Commuter Relationships (From the Hey Jane archives)

June 11, 2009 at 8:38 pm | Posted in Work/Life Balance | Leave a comment

HEY JANE!

“My partner and I have both been offered fantastic jobs in different states.  We are trying to decide whether or not to attempt a commuter relationship, what advice can you give us?”

JANE SAYS:

Congratulations on your job offers. Should you decide to begin a commuter relationship, much of your experience will be unique to you and your partner and your individual personalities and relationship dynamics.

Let me begin by saying that some people report many positive aspects of commuter relationships. If the job opportunities that present themselves are as fantastic as you suggest, then your actual work lives might be much more satisfying than if you accepted less than fantastic jobs in the same location.  Also consider the joy of eating whatever you want for dinner, whenever you want to; having flexibility in your daily schedule; having
time to write without interruption, to develop friendships, or to attend an evening lecture without cutting in to “couple time.”  Some of this may not be possible if you have children and are the primary parent.  However, there are also some positive aspects of being the primary parent in your children’s lives. You can develop special routines and rituals and have more flexibility in those routines as well as be involved in the children’s school and other activities.  While being the primary parent can be exhausting, it also has some great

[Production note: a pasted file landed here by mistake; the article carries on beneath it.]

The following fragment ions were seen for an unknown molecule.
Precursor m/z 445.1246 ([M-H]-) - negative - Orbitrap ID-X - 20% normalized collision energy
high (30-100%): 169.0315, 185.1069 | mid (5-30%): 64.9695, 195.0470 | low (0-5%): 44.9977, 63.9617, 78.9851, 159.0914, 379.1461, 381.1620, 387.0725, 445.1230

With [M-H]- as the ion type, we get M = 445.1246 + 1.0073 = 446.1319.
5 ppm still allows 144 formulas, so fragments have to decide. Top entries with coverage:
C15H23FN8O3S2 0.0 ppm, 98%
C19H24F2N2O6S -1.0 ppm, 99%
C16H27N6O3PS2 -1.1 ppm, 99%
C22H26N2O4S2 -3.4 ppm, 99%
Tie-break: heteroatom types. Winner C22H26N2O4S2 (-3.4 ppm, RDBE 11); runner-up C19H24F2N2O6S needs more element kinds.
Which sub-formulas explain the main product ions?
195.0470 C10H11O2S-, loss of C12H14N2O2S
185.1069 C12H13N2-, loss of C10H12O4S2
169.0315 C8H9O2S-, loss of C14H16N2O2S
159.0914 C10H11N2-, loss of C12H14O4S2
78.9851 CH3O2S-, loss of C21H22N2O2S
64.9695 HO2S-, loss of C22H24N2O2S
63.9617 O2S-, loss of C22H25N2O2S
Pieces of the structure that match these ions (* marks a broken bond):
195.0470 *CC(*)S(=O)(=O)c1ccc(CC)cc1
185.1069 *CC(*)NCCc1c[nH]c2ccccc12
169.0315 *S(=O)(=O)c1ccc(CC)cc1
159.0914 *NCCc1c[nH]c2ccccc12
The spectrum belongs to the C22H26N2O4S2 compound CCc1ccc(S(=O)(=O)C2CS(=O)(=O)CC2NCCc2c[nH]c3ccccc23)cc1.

rewards.

With that said, there are some challenges that you may want to consider as you make your decision. Continue Reading Commuter Relationships (From the Hey Jane archives)…

Best Advice: Balance [From the Hey Jane archives]

March 24, 2009 at 2:26 am | Posted in Hey Jane Column, Work/Life Balance | Leave a comment

Hey Jane! is a monthly advice column on the SWS listserv that addresses issues of interest to feminist sociologists and sociologist-activists. The name honors Jane Addams, a feminist sociologist not always recognized enough. This Q&A is hosted by the Career Development Committee, who solicits anonymous questions and responses from multiple SWS members.

Column 23 (January 2008)

For this month’s Hey Jane! Column I asked you to send me your “best” piece of advice.

My advice is: “Don’t put second prize ahead of first prize.” I think I made up that wording myself. But what I mean is, if you will regret never having children more than you will regret not getting tenure, then don’t wait until after tenure to have kids. You can have both, but keep your priorities straight.

Syllabus prep will take as much time as you give to it.  Therefore, resist the urge to revise your syllabus as soon as classes end in May.  Put it away until two weeks before classes begin in the autumn.  This will create at least two months of pure, uninterrupted time for you to work on your scholarship.  I have adhered to this religiously and it has made ALL the difference.  (As an aside I do a modified version of this over the winter break as well and it also works to create a good chunk of solid writing time).

As someone who let graduate school be all-consuming, when I became a tenure-track assistant professor, I made a conscious decision to live a balanced life.  I took my work very seriously, but finally learned how to set boundaries.  I chose to work from 9-5, Monday –Friday, and limit my attendance at evening lectures and events to no more than one per week. Of course there were times (grant deadlines, etc.) where I had to break my own rule, but sticking to this self-imposed rule 90% of the time, I was productive at work and maintained my mental health.  I achieved tenure and continue to apply this rule, although I now usually attend two evening events/lectures.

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